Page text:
The iconic hand-crafted ceramic sculptures have returned to IWM North as a brand-new artwork, Poppies.
Re-imagined into a new sculptural form, Poppies, cascade down and pool within the unique architecture of IWM North’s Air Shard, combining the pieces from the 2018 artworks Poppies: Wave and Weeping Window.
The poppy sculptures were conceived by ceramic artist Paul Cummins and designer Tom Piper.
They now form part of IWM’s collection. In their new permanent home in Manchester, you can reconnect with the poppies as both a contemporary artwork and as a means to reflect on the way war shapes lives.
Poppies were a familiar sight on the battlefields of the Western Front, where they thrived in the devastated landscape. Some soldiers even sent pressed poppies home in letters.
But when did this tradition start? What is it about the poppy that captured the public imagination so profoundly? And why do some people see the poppy as a controversial symbol?
First World War Curator Laura Clouting tells us about the history of the poppy.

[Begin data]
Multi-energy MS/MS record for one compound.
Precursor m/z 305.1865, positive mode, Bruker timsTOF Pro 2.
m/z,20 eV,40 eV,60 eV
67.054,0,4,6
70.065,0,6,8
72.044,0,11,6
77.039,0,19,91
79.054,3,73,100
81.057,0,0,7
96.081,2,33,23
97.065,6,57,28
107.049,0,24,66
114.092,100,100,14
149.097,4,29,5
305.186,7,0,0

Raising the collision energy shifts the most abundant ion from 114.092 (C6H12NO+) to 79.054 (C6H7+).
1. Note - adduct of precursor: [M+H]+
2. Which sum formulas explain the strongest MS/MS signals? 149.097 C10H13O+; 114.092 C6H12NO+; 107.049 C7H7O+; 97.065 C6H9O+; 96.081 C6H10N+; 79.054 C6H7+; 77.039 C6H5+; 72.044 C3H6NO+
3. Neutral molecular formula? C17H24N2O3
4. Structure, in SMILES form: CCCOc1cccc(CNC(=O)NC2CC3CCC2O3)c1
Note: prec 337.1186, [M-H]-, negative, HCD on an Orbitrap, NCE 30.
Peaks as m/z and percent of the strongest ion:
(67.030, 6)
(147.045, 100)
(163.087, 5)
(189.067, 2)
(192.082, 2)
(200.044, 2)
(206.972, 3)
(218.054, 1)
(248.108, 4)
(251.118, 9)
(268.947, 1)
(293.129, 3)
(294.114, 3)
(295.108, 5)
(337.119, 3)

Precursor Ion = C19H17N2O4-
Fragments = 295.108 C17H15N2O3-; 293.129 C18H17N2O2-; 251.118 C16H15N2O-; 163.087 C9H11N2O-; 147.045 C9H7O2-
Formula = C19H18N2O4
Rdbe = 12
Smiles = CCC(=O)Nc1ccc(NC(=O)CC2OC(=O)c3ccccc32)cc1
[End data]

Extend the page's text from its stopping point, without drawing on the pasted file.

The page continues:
Poppies: Wave and Weeping Window travelled around the UK between 2014 and 2018 concluding at IWM London and IWM North.
Originally part of the installation Blood Swept Lands and Seas of Red, they became part of a national cultural programme to mark the First World War centenary, toured by 14-18 NOW.
The poppies were hand crafted from clay by a team of over 300 people. Over four months volunteers installed 888,246 poppies at the Tower of London. Each sculpted flower represented a life lost from Britain and its Empire in the First World War.
The installation 'Blood Swept Lands and Seas of Red'. Poppies and original concept: Paul Cummins. Installation design: Tom Piper. By Paul Cummins Ceramics Limited in conjunction with Historic Royal Palaces at HM Tower of London 2014.
'Poppies: Wave and Weeping Window' were purchased for the nation by The Clore Duffield Foundation and Lady Susie Sainsbury’s Backstage Trust in 2014 and were donated to IWM’s permanent collection in 2018.